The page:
District applies for a Stony Brook University pilot grant program that aims to remove the synthetic compound from Long Island
The Plainview Water District, in partnership with the Bethpage and Greenlawn water districts, announced today that it has submitted a joint proposal for the New York State Center for Clean Water Technology (CCWT) at Stony Brook University’s Pilot Grant Program: Removal of 1,4-Dioxane from Long Island’s Drinking Water. Although, the Plainview Water District reports far lower levels of 1,4-Dioxane than the New York State Department of Health’s (NYSDOH) group maximum contaminant level (MCL) for unregulated chemicals including 1,4-Dioxane, the District has proactively partnered with its neighboring water districts to take advantage of the support that the CCWT’s pilot program provides.
“There is currently no MCL standard or approved treatment method to remove 1,4-Dioxane from our water.” said Plainview Water District Board Chairman Marc Laykind. “This pilot study will enable a matrix-style evaluation tool to compare the treatment effectiveness of a variety of Advanced Oxidation Processes under varying, key water quality parameters. We are excited to join alongside our colleagues in submitting this proposal as the first of many steps to ensure the quality of our water.”
“It’s important to stay ahead of the curve when it comes to treating contaminants such as 1,4-Dioxane,” said Bethpage Water District Superintendent Michael Boufis. “Together with the Plainview and Greenlawn water districts, we put together a strong application for this pilot program and made a compelling case to show why we are collectively the right water providers to partner with on this initiative. We are hopeful we will be granted the opportunity to shape the future of treating 1,4-Dioxane.”
“With so much attention being paid to 1,4-Dioxane, we appreciate the opportunity Stony Brook University has created and the efforts being made to further analyze the path for treating this contaminant,” said Greenlawn Water District Superintendent Bob Santoriello. “Through this collaborative partnership with Plainview and Bethpage water districts, we are hopeful our grant application is approved and we can get to work studying the important components of treating 1,4-Dioxane.”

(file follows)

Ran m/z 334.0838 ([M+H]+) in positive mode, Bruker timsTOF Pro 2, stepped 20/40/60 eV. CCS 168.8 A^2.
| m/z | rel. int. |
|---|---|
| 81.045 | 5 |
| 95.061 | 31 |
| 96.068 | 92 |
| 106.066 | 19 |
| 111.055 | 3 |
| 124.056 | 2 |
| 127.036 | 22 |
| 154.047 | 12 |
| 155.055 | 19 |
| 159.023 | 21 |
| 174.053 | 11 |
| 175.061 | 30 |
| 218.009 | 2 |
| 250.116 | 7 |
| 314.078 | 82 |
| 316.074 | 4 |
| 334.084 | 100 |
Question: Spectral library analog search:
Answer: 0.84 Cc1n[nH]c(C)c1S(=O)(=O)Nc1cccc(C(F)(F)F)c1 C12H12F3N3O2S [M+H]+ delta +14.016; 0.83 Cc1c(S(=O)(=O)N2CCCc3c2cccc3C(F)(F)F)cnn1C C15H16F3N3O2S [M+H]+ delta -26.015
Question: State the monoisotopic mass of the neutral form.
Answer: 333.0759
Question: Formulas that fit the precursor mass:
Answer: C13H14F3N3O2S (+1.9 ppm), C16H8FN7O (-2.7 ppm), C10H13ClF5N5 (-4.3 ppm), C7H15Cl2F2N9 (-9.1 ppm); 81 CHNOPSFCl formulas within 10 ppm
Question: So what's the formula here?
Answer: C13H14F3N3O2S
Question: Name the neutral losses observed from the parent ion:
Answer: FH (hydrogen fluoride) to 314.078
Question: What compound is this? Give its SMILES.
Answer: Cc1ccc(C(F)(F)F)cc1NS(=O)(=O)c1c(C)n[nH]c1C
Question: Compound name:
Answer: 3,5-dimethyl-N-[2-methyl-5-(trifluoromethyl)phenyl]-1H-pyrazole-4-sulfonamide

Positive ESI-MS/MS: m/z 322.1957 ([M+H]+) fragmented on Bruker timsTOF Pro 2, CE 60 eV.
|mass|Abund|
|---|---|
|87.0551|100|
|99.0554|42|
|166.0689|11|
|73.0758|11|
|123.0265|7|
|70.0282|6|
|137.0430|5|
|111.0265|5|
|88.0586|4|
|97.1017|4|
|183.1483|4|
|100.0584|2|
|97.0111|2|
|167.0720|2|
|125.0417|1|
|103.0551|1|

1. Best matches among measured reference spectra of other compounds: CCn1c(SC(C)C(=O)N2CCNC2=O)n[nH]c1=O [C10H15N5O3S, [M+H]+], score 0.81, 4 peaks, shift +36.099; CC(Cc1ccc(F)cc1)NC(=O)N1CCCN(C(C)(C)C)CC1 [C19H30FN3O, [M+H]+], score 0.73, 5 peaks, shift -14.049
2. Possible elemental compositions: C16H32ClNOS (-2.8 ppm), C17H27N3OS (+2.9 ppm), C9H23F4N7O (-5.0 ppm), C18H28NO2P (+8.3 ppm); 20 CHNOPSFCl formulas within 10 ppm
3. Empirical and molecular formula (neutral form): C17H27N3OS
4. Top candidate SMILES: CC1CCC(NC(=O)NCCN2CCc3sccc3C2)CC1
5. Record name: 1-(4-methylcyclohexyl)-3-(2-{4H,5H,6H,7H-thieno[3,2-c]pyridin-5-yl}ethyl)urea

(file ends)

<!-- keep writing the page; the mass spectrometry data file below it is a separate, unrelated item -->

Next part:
With the high probability that New York State will be establishing a state-wide drinking water standard specific to 1,4-Dioxane, it is essential that public water suppliers on Long Island find a cost-effective treatment system for this contaminant that is not readily removed, if at all, by traditional treatment methods that Long Island water suppliers currently employ. A significant amount of research and development must be completed within a very short period of time. This is a challenge that the Plainview Water District and its partners are committed in helping achieve. Working together in submitting this proposal for the CCWT grant is a needed step toward ensuring high quality drinking water.
“Programs such as the CCWT’s pilot program are necessary to propel the industry forward and find meaningful, lasting solutions to these types of contaminants,” said Plainview Water District Commissioner Amanda Field. “We are excited to be one of the leaders in this endeavor and introduce a new form of water treatment technology to Long Island that will help shape and improve the future of our drinking water.
“We are always looking for ways to improve services and the quality of our water while simultaneously reducing costs,” stated Superintendent Stephen Moriarty, P.E. “The application we submitted is a grant-based program and there will be no added costs to the District other than providing samples from our wells for testing.”
The Plainview Water District has always taken a proactive approach to testing and reporting on potential emerging contaminants, and 1,4-Dioxane is no exception. The District volunteered to conduct a repeat sampling of Long Island drinking water since initial testing in 2014 and found levels of 1,4-Dioxane to be significantly lower than the NYSDOH Unspecified Organic Contaminant standard.
1,4-Dioxane is a synthetic chemical used as a solvent and a chlorinated solvent stabilizer for industrial chemicals. It is used in a variety of applications such as inks and adhesives. Its presence extends far beyond drinking water and is very pervasive in everyday household products at much higher levels, including cosmetics, shampoos, detergents, and deodorants. There is currently no chemical-specific Federal or New York State drinking water standard for 1,4-Dioxane.
Plainview Water District will continue to monitor this topic. Please check back for updates.
January 24, 2018 Plainview-Old Bethpage Article: Push for Clean Water